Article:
"The schedule of reinforcement for a particular behaviour specifies whether every response is followed by reinforcement or whether only some responses are followed by reinforcement"- Miltenberger (2007, p.86)
A schedule of reinforcement is a protocol or set of rules that a teacher will follow when delivering reinforcers (e.g. tokens when using a token economy). The “rules” might state that reinforcement is given after every correct response to a question; or for every 2 correct responses; or for every 100 correct responses; or when a certain amount of time has elapsed.
Broadly speaking there are two categories of reinforcement schedule, the first being a "continuous" schedule and the other being an "intermittent" schedule.
A continuous schedule of reinforcement (sometimes abbreviated into CRF) occurs when reinforcement is delivered after every single target behaviour whereas an intermittent schedule of reinforcement (INT) means reinforcement is delivered after some behaviours or responses but never after each one.
Continuous reinforcement schedules are more often used when teaching new behaviours, while intermittent reinforcement schedules are used when maintaining previously learned behaviours (Cooper et al. 2007).
Within an educational setting, a CRF would mean that the teacher would deliver reinforcement after every correct response from their student/s. For example, if you were teaching a student to read the letters A, B, C, and D, then everytime you presented one of these letters to your student and they correctly read the letter then you would deliver reinforcement.
For an everday example, every time you press the number 9 button on your television remote control your TV changes to channel 9; or every time you turn on your kettle it heats up the water inside it; or every time you turn on your kitchen tap (faucet) water flows out of it (unless any of these are broken of course).
There are four basic types of intermittent schedules of reinforcement and these are:
A fixed-ratio schedule of reinforcement means that reinforcement should be delivered after a constant or “fixed” number of correct responses. For example, a fixed ratio schedule of 2 means reinforcement is delivered after every 2 correct responses. The chosen number could be 5, 10, 20 or it could be 100 or more; there is no limit but the number must be defined.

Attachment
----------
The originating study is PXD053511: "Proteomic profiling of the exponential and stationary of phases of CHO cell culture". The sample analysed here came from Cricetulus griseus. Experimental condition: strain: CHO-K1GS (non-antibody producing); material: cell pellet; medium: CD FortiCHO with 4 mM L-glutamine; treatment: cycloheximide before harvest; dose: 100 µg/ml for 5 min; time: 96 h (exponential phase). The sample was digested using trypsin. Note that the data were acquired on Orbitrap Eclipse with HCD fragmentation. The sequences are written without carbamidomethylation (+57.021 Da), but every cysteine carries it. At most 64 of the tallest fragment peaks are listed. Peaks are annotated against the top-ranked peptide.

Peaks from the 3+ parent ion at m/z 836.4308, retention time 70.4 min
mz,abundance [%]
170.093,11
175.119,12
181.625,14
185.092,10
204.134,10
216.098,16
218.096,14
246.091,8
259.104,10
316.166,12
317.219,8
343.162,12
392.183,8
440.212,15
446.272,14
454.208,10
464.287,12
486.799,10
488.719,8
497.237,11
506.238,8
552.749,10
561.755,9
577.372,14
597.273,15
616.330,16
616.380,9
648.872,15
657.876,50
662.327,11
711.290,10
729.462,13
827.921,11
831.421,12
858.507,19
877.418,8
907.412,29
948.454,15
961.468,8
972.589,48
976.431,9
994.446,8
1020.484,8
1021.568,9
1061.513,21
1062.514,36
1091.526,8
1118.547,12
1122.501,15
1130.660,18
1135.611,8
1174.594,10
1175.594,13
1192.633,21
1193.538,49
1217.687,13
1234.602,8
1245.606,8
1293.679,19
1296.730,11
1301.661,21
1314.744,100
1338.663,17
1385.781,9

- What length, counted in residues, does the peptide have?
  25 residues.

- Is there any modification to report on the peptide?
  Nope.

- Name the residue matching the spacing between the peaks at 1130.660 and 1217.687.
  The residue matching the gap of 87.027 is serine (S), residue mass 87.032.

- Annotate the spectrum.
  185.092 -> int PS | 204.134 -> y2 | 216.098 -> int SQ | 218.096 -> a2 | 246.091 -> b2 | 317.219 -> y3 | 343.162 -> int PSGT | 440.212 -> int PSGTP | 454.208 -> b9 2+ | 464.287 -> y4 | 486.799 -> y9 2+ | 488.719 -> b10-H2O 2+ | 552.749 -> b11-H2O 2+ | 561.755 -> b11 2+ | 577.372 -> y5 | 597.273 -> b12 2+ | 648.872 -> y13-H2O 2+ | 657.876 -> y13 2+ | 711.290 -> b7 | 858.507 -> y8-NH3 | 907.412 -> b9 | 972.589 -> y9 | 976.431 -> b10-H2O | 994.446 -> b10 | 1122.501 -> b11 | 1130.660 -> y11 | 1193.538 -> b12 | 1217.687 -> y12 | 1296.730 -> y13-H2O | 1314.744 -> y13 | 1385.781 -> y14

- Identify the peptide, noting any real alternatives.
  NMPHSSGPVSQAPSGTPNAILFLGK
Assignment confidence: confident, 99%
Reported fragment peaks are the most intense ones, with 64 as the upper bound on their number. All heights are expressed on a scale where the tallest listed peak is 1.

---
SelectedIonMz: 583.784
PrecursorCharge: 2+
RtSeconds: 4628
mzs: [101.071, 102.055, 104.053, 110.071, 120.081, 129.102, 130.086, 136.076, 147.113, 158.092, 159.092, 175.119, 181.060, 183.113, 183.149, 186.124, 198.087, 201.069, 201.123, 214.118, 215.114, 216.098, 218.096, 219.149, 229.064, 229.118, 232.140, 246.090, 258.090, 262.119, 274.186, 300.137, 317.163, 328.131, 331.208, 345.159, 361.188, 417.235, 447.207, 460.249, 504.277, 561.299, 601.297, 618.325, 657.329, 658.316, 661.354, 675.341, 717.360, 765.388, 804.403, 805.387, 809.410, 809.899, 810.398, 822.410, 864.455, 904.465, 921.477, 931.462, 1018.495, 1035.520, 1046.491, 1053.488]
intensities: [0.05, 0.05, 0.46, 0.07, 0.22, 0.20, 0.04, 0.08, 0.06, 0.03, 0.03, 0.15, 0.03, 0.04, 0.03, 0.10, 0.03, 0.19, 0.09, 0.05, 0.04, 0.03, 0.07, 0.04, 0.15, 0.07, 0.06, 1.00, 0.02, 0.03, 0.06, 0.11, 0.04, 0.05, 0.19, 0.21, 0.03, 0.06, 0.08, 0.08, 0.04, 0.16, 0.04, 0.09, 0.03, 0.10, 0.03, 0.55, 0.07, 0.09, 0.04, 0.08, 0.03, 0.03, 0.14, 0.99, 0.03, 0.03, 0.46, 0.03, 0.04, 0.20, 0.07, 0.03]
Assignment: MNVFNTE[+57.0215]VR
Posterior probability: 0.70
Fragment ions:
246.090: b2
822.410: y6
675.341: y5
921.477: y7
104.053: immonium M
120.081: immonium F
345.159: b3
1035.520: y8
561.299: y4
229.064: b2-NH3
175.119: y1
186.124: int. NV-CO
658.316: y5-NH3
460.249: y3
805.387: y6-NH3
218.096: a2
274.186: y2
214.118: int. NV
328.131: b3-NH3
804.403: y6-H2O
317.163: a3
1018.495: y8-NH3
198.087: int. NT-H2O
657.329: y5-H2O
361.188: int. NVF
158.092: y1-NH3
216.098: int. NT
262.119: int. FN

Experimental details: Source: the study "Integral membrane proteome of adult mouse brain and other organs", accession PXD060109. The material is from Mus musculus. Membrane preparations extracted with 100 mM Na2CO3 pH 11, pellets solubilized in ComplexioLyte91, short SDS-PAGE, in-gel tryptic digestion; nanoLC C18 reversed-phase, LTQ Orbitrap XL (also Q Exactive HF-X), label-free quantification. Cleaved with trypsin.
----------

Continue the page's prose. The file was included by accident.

Generally, when writing out a fixed-ratio schedule into the discrete trial script it is shortened into just “FR” with the number of required correct responses stated after it (Malott & Trojan-Suarez, 2006). For example, choosing to reinforce for every second correct response would be written as “FR2”; reinforcing for every fifth correct response would be an “FR5”; for every 100 correct responses would be an “FR100” and so on.
Note that when running an ABA programme, you may see the reinforcement schedule defined as “FR1”. Technically this is a continuous reinforcement schedule (CRF) but to keep in line with how other ratio schedules are defined it is written using the “FR” abbreviation and so is written as “FR1”.
When using a variable-ratio (VR) schedule of reinforcement the delivery of reinforcement will “vary” but must average out at a specific number. Just like a fixed-ratio schedule, a variable-ratio schedule can be any number but must be defined.
For example, a teacher following a “VR2” schedule of reinforcement might give reinforcement after 1 correct response, then after 3 more correct responses, then 2 more, then 1 more and finally after 3 more correct responses.
Overall there were a total of 10 correct responses (1 + 3 + 2 + 1 + 3 = 10), reinforcement was delivered 5 times and so reinforcement was delivered for every 2 correct responses on average (10 ÷ 5 = 2). As can be seen in the image below, reinforcement did not follow a constant or fixed number of correct responses and instead “varied” and hence the name “variable-ratio” schedule of reinforcement.
A fixed-interval schedule means that reinforcement becomes available after a specific period of time. The schedule is abbreviated into “FI” followed by the amount of time that must pass before reinforcement becomes available, e.g. an FI2 would mean reinforcement becomes available after 2 minutes has passed; an FI20 means 20 minutes must pass and so on.
A common misunderstanding is that reinforcement is automatically delivered at the end of this internal but this is not the case. Reinforcement only becomes available to be delivered and would only be given if the target behaviour is emitted at some stage after the time interval has ended.
To better explain this say a target behaviour is for a child to sit upright at his desk and an FI2 schedule of reinforcement is chosen. If the child sits upright during the 2 minute fixed-interval no reinforcement would be given because reinforcement for the target behaviour is not available during the fixed-interval.
If the child is slumped in his seat after the 2 minute interval elapses reinforcement would still not be given because reinforcement is only now available to be given. Just because he emitted the target behaviour (sitting upright) during the interval does not mean reinforcement is delivered at the end of the interval.